Chapman was recalled to Germany, lionized as a hero, and awarded an Iron Cross. He was sent back to Britain in the summer of 1944, to report on the effectiveness of the German V1 and V2 rocket bombardment of London. Back under British control, Chapman fed the Germans false information about the rockets’ impact points. That led the Germans to shift the aim points, which caused the rockets to strike parts of London with a lower population density, which resulted in fewer overall casualties.
12. A Japanese Porn Actor Protested Political Corruption by Kamikaze Diving a Plane Into a Yakuza Boss’ Home
Lockheed had a problem with its F-104 fighter: it was a poorly designed airplane, that tended to spin out of control. Rather than fix the problem, Lockheed figured that it would be easier to simply bribe foreign government officials into buying the F-104, despite its defects. So Lockheed hired Yoshio Kodama, a Japanese war criminal who became a Yakuza boss after WWII, as a “consultant”, to broker bribes for Japanese government officials. About $3 million in bribes were paid to the office of a Japanese Prime Minister, and millions more went to Japanese defense officials. Japan duly inked deals to buy Lockheed airplanes.
When corruption was revealed, it rocked Japan, and protesters picketed the offices and homes of those involved. On March 23rd, 1976, throngs of news reporters covered protesters surrounding Kodama’s mansion in Tokyo, amidst a heavy police presence. While that was going on, a porn actor named Mitsuyasu Maeno took off from a nearby airport in his private airplane, determined to fly the first Japanese kamikaze mission in over three decades. His target: Yoshio Kodama’s home. After circling the neighborhood and sending a final radio message, “Long live the Emperor! Banzai!“, he dove his airplane into Kodama’s home. Maeno was instantly killed, but the Yakuza boss was in another part of the mansion, and escaped unharmed.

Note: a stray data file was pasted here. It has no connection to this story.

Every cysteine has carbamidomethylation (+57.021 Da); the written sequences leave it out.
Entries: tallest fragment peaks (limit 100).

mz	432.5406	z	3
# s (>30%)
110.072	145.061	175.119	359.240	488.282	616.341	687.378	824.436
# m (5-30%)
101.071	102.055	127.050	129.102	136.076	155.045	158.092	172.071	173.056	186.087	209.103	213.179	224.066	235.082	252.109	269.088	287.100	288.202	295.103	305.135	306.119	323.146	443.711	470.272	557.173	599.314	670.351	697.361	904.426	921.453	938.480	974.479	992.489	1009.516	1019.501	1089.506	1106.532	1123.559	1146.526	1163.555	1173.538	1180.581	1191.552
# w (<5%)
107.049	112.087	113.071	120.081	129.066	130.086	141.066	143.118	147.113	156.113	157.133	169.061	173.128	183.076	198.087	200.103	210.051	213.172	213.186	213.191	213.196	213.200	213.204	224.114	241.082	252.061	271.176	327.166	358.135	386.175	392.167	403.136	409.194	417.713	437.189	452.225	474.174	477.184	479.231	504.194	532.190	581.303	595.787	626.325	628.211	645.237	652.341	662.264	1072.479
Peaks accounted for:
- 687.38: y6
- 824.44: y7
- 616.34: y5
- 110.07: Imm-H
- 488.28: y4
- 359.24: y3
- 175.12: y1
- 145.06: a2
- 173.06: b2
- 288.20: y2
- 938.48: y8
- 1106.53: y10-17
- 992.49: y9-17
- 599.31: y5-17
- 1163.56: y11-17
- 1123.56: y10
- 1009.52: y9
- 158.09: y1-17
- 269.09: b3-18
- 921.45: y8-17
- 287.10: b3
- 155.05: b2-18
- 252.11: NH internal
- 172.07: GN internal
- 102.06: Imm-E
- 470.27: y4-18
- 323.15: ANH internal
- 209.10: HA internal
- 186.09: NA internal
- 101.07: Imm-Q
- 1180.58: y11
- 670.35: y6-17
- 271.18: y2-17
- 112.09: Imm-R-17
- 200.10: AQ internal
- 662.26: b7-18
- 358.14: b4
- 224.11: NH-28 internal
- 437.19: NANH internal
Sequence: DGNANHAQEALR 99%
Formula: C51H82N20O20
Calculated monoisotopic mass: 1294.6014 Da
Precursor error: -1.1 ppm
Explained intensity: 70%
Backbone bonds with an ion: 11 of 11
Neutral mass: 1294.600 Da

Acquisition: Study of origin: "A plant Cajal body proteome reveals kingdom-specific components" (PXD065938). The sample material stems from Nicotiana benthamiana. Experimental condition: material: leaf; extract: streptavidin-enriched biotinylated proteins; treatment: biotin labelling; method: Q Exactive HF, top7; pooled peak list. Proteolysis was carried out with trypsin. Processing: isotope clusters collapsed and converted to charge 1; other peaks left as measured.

11. JFK and Gerald Ford Were Intimate with the Same Communist Spy
Ellen Rometsch was an East German spy tasked with befriending powerful American politicians. She got a job as a hostess in a Washington, DC, salon organized by Bobby Baker, an LBJ aide, as a private club for politicians. Rometsch arranged for hookers, and went on dates with some of the members herself. She got Baker to introduce her to then-president John F. Kennedy. As Baker put it: “She really loved oral sex. … She went the White House several times. And president Kennedy called me and said it’s the best head-job he’d ever had, and he thanked me“. She also hooked up with Gerald Ford, then a Congressman.